There’s a reasonably widespread idea that less and less can plausibly be explained by the existence of god because science explains more and more about the world we live in. There’s even a term for a theology which uses god to explain things which science has not yet understood – it’s “The God of the Gaps”. So far, so widely accepted.
Recently I’ve been listening to Nigel Warburton’s excellent podcast series “Philosophy: the Classics”. (Website – book – iTunes). I very much like listening to Warburton’s quiet and articulate summaries of the canon; I know I’d never make it through his book, and certainly not through the originals, but I am slowly becoming more educated as I drive in to work.
What strikes me though, is just how many of the questions which philosophers used to ask have now been answered by neuroscience. We know that Aristotle’s ideas on vision and matter were wrong, and we also know much more about the questions which the 18th Century philosophers such as Descartes, Hume, Locke and Kant were asking about how we know what we know. These questions are being answered by neuroscientists though, not by philosophers. I am of course not the first to notice this, even though it was a conclusion I came to on my own. The 18th century philosophers were, if you like, the philosophers of the gaps.
The gap which is usefully plugged by philosophy is narrowing as neuroscientists and cognitive scientists do their job. For example, we will soon know whether or not a moral sense is innate and why it might be that some people appear not to have one. This will hardly put the philosophers out of a job – in fact we need ruthless critical thinking more than ever. To take a concrete example related to this issue of why some people have no moral sense: it was another podcast which told me that in the UK and Europe we have a far smaller percentage of our population in prison than is the case in the US, but that if you add those who are caught up in mental health institutions into the mix, then the percentages even out. In other words, in the US they imprison the mentally ill, while in the Europe we hospitalise criminals. These sorts of topics obviously give rise to questions which can be answered empirically: what is the best way to prevent offenders re-offending for example, not to mention the practical ones of how best to monitor people at large? However, they also prompt difficult questions we need to think very clearly about, and this is where philosophers and other critical thinkers can help. Do we want to punish or rehabilitate is the least of it. We can also prepare ourselves for what we do when we discover where the boundaries are between free will and biological determinism.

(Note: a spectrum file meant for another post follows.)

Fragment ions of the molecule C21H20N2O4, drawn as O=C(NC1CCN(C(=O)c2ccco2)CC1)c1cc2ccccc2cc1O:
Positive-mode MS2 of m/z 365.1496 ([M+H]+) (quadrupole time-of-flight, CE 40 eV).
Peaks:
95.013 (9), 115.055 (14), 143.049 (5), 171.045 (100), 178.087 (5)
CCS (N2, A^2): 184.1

The gap for philosophers may be narrowing, I’ve no idea whether it is deepening. However, as technology makes us become more powerful and as science gives us answers which we may not want to accept, we certainly need the clearest possible thinking to stop us falling into the ethical and practical abyss between the two.